Dealing with bank failure

| Updated on July 24, 2014 Published on July 24, 2014

Burdening banks with raising capital beyond a point will hobble credit growth

The Reserve Bank of India’s move to identify domestic systemically important banks (D-SIBs) is a result of the requirement that all member countries of The Basel Committee of Banking Supervision set up a regulatory framework for banks that ‘are too big to fail’. While this needed to be done to complement the existing framework for globally important banks or G-SIBs, it is pertinent to question the merit of subjecting our big banks to capital requirements over and above that stipulated under Basel III. Big Indian banks are smaller than most of their global counterparts in both absolute and relative terms. For instance, the eight US G-SIBs have combined assets equal to 70 per cent of the country’s GDP; in India, the combined assets of the likely six D-SIBs add up to only a third of its GDP. Moreover, our banks mainly engage in plain-vanilla lending and have very limited inter-connected financial exposures through over-the-counter derivatives and other exotic instruments. As a result, the risk of contagion from credit defaults is substantially lower. Also, bank failures are rare in India, unlike the US or the UK, where the likes of Washington Mutual and Northern Rock have gone belly up in recent times. Public sector banks (PSBs), which have implicit state backing, make up roughly three-fourths of all deposits and advances in India. This is why there was very little panic amongst depositors when the United Bank of India reported a surge of bad loans last year.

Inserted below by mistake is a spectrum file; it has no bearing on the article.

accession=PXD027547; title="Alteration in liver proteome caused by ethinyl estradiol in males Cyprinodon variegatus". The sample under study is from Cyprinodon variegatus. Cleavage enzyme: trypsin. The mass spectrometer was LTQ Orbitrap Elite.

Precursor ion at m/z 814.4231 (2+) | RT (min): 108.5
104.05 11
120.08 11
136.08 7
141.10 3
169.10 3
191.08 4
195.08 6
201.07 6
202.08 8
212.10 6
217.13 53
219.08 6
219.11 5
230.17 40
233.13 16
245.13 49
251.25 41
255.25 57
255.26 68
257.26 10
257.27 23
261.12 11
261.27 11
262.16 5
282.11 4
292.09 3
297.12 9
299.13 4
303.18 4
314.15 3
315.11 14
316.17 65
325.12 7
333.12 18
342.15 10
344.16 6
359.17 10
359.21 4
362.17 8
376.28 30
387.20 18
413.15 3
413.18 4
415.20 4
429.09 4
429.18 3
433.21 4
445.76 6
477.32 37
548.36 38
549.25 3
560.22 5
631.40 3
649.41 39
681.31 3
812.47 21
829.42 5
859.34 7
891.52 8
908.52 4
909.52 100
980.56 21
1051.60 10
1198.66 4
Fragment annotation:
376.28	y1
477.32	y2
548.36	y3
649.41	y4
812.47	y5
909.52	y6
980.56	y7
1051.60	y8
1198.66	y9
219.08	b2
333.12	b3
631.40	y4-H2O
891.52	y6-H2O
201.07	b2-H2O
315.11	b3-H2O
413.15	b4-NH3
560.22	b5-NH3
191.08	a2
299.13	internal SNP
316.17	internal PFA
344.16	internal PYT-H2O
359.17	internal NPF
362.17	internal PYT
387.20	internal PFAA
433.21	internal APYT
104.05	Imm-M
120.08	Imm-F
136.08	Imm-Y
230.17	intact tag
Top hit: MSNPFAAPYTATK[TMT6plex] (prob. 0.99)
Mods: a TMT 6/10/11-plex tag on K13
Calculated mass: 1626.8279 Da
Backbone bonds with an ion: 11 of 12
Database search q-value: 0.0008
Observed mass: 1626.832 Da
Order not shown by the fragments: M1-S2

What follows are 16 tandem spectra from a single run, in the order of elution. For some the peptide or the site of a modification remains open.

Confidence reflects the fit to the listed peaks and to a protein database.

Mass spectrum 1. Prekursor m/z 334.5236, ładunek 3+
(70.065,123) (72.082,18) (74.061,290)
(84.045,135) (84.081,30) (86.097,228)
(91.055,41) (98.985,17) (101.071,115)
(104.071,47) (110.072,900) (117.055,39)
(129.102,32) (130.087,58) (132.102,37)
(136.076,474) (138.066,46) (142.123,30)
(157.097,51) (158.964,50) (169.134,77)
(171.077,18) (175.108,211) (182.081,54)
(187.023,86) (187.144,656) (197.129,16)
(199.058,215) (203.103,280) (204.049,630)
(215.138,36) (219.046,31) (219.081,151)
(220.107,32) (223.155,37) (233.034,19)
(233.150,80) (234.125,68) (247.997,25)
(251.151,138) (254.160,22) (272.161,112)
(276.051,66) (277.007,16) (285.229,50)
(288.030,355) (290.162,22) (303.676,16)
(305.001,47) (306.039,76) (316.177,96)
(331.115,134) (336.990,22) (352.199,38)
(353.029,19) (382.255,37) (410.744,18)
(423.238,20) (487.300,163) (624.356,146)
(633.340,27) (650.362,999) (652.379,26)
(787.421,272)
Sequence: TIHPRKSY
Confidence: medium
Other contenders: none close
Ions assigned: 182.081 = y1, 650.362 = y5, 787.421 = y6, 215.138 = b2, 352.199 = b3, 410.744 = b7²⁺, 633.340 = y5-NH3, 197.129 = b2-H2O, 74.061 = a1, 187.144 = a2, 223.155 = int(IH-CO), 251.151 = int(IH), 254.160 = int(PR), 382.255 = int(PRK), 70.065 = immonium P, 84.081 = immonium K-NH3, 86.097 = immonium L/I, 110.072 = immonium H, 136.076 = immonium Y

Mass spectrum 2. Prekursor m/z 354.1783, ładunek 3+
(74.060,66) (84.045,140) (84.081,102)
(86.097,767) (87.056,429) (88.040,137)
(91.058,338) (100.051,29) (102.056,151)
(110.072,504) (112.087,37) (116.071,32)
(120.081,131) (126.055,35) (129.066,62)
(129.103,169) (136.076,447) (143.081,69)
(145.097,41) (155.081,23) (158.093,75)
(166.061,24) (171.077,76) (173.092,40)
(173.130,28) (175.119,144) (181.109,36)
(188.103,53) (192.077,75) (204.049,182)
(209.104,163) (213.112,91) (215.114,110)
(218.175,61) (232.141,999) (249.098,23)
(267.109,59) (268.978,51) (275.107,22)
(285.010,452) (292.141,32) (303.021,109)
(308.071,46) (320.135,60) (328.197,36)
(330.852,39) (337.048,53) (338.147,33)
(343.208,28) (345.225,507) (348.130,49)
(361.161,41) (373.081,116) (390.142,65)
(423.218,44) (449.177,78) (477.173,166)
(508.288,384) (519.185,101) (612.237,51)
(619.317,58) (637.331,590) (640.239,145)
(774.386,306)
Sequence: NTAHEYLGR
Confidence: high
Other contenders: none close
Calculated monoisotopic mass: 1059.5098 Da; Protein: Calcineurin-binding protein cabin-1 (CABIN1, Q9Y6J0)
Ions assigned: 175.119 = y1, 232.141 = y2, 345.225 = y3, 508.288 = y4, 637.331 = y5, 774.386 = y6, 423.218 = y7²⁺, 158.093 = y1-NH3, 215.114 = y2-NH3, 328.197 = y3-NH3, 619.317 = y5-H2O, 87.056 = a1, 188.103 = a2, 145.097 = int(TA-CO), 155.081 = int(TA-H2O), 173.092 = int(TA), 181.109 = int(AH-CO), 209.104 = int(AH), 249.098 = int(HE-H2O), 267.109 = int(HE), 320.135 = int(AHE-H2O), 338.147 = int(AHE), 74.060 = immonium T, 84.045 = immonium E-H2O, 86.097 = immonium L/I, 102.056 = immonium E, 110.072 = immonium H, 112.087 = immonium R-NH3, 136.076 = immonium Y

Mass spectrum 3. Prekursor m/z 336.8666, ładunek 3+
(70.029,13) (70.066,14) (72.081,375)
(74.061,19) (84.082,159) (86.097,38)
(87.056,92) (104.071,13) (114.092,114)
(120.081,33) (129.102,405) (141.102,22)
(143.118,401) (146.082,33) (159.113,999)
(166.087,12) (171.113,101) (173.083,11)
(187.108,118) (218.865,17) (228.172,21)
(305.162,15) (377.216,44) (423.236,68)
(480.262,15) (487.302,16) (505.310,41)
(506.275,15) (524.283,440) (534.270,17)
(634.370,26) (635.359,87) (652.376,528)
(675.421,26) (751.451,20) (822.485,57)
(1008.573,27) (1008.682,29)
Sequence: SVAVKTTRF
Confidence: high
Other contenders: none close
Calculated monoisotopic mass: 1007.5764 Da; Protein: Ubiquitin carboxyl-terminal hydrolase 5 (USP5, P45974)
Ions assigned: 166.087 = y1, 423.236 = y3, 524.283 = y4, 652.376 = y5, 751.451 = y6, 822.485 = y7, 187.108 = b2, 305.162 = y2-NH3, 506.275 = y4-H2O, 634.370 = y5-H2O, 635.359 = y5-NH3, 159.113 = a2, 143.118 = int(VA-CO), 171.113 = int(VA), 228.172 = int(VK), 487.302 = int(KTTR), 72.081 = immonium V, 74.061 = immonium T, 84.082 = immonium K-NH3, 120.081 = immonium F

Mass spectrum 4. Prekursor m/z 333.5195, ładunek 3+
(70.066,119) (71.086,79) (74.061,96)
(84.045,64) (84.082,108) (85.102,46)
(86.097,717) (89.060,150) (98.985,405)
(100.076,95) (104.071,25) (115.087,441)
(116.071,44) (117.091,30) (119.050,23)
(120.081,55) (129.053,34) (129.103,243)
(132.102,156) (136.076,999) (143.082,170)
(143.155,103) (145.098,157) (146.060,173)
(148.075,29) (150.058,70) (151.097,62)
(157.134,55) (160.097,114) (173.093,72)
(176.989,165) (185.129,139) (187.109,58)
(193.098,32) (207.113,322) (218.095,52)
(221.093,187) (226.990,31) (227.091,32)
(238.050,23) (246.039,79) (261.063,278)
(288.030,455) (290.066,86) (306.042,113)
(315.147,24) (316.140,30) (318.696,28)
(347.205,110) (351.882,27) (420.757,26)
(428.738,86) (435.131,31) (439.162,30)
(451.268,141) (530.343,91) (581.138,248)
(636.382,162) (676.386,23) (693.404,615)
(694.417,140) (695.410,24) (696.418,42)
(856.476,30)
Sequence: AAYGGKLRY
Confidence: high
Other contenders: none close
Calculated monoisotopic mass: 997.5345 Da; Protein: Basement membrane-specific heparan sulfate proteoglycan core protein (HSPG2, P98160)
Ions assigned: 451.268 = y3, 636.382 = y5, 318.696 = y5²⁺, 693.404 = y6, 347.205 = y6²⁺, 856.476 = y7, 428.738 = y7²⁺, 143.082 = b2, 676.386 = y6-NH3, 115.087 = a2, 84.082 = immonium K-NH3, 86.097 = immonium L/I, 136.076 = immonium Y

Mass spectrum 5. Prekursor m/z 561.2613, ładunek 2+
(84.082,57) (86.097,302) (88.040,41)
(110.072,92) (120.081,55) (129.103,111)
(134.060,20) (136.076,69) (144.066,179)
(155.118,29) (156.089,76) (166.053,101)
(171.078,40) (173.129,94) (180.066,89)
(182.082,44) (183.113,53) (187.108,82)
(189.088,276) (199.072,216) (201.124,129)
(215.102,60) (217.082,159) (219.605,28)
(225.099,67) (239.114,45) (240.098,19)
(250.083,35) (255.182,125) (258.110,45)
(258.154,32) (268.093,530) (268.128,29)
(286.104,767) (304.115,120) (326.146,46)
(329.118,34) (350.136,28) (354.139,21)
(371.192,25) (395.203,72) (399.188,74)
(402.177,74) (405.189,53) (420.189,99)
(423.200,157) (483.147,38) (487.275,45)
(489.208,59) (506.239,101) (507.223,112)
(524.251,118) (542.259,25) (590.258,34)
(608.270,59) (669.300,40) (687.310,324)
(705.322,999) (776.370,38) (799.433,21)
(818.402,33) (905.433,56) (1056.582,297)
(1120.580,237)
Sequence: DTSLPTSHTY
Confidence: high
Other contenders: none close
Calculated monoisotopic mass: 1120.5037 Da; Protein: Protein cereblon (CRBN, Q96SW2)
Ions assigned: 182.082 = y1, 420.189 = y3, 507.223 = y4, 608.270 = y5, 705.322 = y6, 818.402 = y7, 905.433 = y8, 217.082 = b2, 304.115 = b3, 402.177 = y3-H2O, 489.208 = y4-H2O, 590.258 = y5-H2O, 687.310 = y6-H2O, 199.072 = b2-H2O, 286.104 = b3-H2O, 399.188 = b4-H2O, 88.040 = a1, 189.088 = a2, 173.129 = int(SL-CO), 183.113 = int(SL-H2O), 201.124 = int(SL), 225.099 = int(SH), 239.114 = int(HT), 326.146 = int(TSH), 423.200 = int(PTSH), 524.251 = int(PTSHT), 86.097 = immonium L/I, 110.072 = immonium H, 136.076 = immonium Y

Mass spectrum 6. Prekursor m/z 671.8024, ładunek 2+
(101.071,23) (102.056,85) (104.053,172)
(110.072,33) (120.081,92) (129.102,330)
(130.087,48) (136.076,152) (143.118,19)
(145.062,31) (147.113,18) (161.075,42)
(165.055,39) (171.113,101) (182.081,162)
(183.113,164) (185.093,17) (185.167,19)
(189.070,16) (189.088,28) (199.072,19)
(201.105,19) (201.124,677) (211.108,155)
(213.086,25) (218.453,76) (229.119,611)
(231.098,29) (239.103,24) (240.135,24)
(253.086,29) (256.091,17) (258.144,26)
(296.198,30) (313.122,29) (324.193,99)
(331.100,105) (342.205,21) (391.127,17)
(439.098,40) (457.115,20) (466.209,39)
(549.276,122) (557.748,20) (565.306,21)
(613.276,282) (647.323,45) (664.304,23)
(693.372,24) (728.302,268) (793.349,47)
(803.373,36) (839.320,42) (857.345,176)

The RBI has proposed that D-SIBs set aside additional common equity capital; the amount will depend on their risk profile. Burdening banks with too much capital is counter-productive in a country where credit needs to expand 2.5 to 3 times more than real GDP growth. Additional capital will constrain the ability to lend which, in turn, will impact overall economic growth. It is doubtful whether higher capital adequacy alone can prevent the recurrence of Black Swan events such as the 2008 global financial crisis. Bank runs have to do with public perceptions regarding safety of deposits, going beyond mere capital provisions.

This is not to understate the risk that large PSBs pose. Their proclivity for lending to risky projects stems from a combination of political pressure and the confidence of a government bailout in the event of a crisis. But the way to deal with this is to tighten prudential norms on lending and conduct stricter assessments of non-performing assets (NPAs). The RBI has done well to coerce banks into formulating credit action plans for loans overdue for more than just 60 days — that is, well before they slip into the NPA zone. All in all, the key to prevent banks from going under is prudential lending rather than providing a buffer in the form of greater capital.

Published on July 24, 2014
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